From “Warfare the Condition of Victory,” Parochial and Plain Sermons (1838)

For forty days after his resurrection our Savior Christ remained below, at a distance from the glory which he had purchased…The history of the two disciples at Emmaus was a figure or picture of the condition of the eleven. Their eyes were holden that they should not know him, while he talked with them for three years; then suddenly they were opened… They had not known him all through his ministry. Peter, indeed, had confessed him to be the Christ, the Son of the Living God; but even is shown to be inconsistent… They did not understand at that time who and what he was.

But after his resurrection it was otherwise: Thomas touched his hands and his side, and said, “My Lord and my God.”…What a time must that forty days have been, during which, while he taught them, all his past teaching must have risen in their minds, and their thoughts then must have recurred in overpowering contrast to their thoughts now. his manner of life, his ministry, his discourses, his parables, his miracles, his meekness, gravity, incomprehensible majesty, the mystery of his grief and joy; the agony, the scourge, the cross, the crown of thorns, the spear, the tomb; their despair, their unbelief, their perplexity, their amazement, their sudden transport, their triumph — all this was in their minds; and surely not the least at that awful hour, when he led his breathless followers out to Bethany, on the fortieth day.

“He led them out as far as to Bethany, and he lifted up his hands and blessed them. And it came to pass, while he blessed them, he was parted from them and carried up into heaven.” Surely all his history, all his dealings with them, came before them, gathered up in that moment. Then, as they gazed upon that dread divine countenance and that heavenly form, every thought and feeling which they ever had had about him came upon them at once. He had gone through his work; theirs was to come, their work and their sufferings.

He was leaving them just at the most critical time. When Elijah went up, Elisha said: “My father, my father, the chariot of Israel and the horsemen thereof.” With a like feeling, might the apostles now gaze up into heaven, as if with the hope of arresting his ascent. Their Lord and their God, the light of their eyes, the stay of their hearts, the guide of their feet, was taken away…

Such are some of the feelings which the apostles may have experienced on our Lord’s ascension… There was no sorrow in the apostles, in spite of their loss, in spite of the prospect before them, but “great joy,” and “continual praise and blessing.” May we venture to surmise that this rejoicing was the high temper of the brave and noble-minded, who have faced danger in idea and are prepared for it?…

For Christ surely had taught them what it was to have their treasure in heaven; and they rejoiced, not that their Lord was gone, but that their hearts had gone with him. Their hearts were no longer on earth, they were risen aloft… “Where your treasure is, there will your heart be also,” Matt. 6:21…

Strengthened, then, with this knowledge, they were able to face those trials which Christ had first undergone himself, and had foretold as their portion. “Whither I go,” he had said to St. Peter, “you cannot follow me now, but you shall follow me afterwards.” And he told them, “They shall put you out of the synagogues, yes, the time comes, that whosoever kills you will think that he does God a service,” (John 16:2). That time was now coming, and they were able to rejoice in what so troubled them forty days before. For they understood the promise, “To him who overcomes, will I grant to sit with me in my throne, even as I also overcame, and am set down with my Father in his throne” (Rev. 3:21).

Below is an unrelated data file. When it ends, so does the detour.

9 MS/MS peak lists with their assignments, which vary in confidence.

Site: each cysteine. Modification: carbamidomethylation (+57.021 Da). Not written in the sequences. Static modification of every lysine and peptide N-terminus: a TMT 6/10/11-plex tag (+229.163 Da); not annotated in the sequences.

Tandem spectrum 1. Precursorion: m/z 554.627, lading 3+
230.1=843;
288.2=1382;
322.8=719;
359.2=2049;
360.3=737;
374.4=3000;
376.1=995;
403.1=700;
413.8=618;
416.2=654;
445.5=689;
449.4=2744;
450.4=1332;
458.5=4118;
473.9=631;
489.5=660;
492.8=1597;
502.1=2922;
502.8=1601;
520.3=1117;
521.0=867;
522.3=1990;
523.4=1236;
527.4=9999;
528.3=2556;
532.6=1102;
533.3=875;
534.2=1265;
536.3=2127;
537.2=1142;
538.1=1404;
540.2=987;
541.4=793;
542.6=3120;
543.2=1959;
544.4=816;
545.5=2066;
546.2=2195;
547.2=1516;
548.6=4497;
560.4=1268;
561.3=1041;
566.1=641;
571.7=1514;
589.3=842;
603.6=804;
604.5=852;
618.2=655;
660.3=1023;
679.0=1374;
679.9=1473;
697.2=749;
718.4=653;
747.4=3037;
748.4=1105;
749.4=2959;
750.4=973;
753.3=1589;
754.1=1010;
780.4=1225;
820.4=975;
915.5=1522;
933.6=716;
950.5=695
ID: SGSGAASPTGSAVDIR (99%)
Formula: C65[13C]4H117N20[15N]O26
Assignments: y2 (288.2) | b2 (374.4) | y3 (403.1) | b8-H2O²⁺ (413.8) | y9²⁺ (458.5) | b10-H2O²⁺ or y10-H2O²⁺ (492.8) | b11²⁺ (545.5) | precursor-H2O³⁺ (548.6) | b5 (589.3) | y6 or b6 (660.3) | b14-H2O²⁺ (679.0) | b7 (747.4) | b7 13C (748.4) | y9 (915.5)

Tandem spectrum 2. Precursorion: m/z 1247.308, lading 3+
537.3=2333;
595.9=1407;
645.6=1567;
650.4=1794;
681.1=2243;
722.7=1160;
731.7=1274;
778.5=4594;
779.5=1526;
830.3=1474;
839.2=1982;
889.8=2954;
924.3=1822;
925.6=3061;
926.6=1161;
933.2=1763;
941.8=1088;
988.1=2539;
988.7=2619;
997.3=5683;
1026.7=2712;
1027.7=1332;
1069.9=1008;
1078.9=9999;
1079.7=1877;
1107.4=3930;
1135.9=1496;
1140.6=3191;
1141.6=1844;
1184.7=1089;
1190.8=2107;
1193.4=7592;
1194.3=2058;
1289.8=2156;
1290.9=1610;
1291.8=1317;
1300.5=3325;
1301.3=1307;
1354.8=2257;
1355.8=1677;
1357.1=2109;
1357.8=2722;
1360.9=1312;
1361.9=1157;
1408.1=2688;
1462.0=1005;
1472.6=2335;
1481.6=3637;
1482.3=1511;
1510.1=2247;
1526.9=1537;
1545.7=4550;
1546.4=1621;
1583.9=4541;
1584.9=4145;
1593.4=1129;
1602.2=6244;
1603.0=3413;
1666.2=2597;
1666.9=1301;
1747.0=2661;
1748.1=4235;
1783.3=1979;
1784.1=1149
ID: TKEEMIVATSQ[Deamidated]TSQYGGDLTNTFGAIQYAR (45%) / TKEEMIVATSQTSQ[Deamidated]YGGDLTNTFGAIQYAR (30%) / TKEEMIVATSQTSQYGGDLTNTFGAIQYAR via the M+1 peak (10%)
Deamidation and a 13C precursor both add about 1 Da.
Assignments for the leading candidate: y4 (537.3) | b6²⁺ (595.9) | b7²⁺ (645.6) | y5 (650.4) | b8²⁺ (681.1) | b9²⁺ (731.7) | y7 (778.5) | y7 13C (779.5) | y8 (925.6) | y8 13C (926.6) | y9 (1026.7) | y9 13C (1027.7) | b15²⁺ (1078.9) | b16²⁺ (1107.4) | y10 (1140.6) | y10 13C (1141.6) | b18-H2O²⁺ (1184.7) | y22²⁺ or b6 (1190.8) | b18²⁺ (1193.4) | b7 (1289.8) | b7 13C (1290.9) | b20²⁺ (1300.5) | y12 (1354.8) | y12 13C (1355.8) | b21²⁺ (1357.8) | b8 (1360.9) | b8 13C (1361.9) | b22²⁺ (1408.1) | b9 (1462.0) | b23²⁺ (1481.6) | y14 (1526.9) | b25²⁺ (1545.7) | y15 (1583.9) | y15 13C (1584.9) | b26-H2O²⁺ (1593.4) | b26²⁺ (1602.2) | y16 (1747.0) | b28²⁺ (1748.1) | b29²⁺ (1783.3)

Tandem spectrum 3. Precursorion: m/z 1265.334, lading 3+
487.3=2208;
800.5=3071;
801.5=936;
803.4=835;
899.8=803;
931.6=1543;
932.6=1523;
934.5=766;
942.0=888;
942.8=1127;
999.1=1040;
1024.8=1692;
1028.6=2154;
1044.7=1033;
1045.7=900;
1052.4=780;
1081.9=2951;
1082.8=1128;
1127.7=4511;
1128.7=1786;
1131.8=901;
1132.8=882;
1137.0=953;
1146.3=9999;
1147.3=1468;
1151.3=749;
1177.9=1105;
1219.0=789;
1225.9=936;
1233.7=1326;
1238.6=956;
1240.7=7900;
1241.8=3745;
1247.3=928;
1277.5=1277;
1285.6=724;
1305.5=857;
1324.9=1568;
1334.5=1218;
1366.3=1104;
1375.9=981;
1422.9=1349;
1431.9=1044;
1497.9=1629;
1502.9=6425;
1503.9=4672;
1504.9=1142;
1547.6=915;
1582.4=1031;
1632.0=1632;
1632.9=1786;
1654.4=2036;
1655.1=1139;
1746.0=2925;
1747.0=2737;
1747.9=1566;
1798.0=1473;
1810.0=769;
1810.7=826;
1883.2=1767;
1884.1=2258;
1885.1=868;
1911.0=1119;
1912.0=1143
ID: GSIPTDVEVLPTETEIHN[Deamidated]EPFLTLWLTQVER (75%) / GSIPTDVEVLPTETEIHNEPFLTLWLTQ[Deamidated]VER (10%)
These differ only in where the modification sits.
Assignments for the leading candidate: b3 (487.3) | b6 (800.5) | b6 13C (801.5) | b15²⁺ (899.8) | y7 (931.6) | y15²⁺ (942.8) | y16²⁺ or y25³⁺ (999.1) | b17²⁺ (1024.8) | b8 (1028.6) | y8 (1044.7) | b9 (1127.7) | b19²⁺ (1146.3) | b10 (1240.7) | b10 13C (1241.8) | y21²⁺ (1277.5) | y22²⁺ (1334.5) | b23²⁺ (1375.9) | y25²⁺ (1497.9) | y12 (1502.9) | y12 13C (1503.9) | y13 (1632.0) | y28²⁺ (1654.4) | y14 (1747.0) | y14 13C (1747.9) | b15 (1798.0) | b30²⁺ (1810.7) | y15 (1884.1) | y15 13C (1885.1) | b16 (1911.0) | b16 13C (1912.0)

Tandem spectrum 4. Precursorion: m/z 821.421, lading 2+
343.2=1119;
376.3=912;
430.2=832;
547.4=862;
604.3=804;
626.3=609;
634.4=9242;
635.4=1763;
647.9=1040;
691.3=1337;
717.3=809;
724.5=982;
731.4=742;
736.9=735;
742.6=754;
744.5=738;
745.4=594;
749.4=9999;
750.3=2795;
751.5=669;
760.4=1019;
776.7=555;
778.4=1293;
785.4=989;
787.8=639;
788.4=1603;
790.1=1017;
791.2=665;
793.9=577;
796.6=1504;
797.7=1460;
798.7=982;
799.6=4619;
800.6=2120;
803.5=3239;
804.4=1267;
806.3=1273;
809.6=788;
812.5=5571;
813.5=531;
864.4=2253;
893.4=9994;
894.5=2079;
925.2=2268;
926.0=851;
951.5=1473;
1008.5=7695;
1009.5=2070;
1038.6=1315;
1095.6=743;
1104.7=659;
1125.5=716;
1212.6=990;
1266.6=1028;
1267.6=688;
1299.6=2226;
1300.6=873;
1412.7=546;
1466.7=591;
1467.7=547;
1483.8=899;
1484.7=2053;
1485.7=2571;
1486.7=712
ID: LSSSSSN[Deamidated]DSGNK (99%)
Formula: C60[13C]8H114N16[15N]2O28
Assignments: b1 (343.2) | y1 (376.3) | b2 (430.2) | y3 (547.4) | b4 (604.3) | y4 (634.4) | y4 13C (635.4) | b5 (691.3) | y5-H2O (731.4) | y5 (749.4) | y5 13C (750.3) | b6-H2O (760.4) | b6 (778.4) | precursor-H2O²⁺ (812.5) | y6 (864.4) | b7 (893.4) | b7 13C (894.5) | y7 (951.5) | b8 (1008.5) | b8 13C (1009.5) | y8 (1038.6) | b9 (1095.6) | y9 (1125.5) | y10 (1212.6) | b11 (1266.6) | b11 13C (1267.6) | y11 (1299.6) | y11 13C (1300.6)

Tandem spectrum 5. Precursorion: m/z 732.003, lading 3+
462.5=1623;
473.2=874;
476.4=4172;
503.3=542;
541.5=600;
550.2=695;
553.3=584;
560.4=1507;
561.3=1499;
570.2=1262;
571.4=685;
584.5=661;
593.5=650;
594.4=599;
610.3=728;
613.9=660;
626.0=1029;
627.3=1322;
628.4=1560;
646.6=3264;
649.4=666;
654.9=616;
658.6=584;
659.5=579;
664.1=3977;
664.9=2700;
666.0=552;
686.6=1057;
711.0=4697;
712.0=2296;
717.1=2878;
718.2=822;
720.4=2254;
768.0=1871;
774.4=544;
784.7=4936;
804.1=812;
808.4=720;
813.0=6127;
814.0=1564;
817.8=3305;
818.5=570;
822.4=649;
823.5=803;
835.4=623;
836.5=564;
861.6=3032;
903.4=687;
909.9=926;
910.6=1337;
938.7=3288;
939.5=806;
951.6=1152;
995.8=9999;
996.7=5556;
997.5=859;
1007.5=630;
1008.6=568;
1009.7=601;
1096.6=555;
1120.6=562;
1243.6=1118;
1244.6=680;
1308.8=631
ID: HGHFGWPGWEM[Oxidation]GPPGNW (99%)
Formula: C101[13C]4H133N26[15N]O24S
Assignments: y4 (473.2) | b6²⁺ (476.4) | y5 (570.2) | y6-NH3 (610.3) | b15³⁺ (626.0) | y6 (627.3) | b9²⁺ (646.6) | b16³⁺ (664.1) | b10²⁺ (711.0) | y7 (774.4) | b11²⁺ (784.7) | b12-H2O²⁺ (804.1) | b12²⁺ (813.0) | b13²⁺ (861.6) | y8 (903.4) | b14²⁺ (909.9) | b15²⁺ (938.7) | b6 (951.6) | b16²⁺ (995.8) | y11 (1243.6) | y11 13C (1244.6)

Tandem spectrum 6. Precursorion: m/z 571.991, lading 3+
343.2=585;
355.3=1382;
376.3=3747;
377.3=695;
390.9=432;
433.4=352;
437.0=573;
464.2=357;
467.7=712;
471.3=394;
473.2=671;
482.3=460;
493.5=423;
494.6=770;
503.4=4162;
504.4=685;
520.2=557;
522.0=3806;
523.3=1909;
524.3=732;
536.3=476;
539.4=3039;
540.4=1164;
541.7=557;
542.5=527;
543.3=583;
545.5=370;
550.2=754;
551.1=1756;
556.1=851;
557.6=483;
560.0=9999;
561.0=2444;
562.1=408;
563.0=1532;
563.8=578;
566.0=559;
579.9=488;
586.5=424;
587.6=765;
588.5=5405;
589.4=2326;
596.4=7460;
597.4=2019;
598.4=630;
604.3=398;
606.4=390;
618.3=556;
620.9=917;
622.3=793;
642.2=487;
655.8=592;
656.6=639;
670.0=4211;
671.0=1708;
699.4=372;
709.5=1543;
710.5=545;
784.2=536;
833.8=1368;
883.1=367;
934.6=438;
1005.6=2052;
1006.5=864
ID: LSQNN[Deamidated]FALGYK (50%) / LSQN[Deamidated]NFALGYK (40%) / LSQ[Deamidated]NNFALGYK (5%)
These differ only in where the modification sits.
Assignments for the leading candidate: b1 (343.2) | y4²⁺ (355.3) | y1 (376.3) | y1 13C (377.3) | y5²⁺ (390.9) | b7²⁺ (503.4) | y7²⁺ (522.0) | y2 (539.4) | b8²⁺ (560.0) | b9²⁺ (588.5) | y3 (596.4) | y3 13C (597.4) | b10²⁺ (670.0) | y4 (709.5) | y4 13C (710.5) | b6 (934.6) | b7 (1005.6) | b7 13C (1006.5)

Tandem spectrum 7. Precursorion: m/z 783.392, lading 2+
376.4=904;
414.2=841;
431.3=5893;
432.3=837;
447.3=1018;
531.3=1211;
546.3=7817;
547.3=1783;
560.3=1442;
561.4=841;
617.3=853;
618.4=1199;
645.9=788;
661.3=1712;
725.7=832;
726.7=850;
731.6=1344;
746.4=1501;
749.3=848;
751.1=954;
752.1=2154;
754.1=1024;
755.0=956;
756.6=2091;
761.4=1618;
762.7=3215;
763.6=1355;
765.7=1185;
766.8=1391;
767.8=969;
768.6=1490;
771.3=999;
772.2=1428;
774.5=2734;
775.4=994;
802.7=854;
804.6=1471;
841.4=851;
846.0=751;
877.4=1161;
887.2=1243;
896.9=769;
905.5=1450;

It will be well if we take this lesson to ourselves, and learn that great truth which the apostles shrank from at first, but at length rejoiced in. Christ suffered, and entered into joy; so did they, in their measure, after him. And in our measure, so do we…

I suppose it is a long time before any one of us recognizes and understands that his own state on earth is in one shape or other a state of trial and sorrow; and that if he has intervals of external peace, this is all gain, and more than he has a right to expect. Yet how different must the state of the church appear to beings who can contemplate it as a whole, who have contemplated it for ages, as the angels! …

They have seen, again and again, in numberless instances, that suffering is the path to peace; that they that sow in tears shall reap in joy; and that what was true of Christ is fulfilled in a measure in his followers. Let us try to accustom ourselves to this view of the subject. The whole church, all elect souls, each in its turn, is called to this necessary work. Once it was the turn of others, and now it is our turn.

St. John Henry Newman (1801-1890) was among the most widely influential English theologians of the nineteenth century. One of the principal leaders of Anglicanism’s Catholic revival at Oxford in the 1830’s, he became a Roman Catholic in 1845, and was an Oratorian for the remainder of his life. He was made a cardinal shortly before his death and was canonized by the Roman Catholic Church in 2019. His Parochial and Plain Sermons, first published in 1863, were written in his years as an Anglican priest, while serving as vicar of Oxford’s Church of Saint Mary the Virgin. His feast day on the Roman Calendar is October 9 and he is commemorated on other days on the liturgical calendars of several Anglican Churches.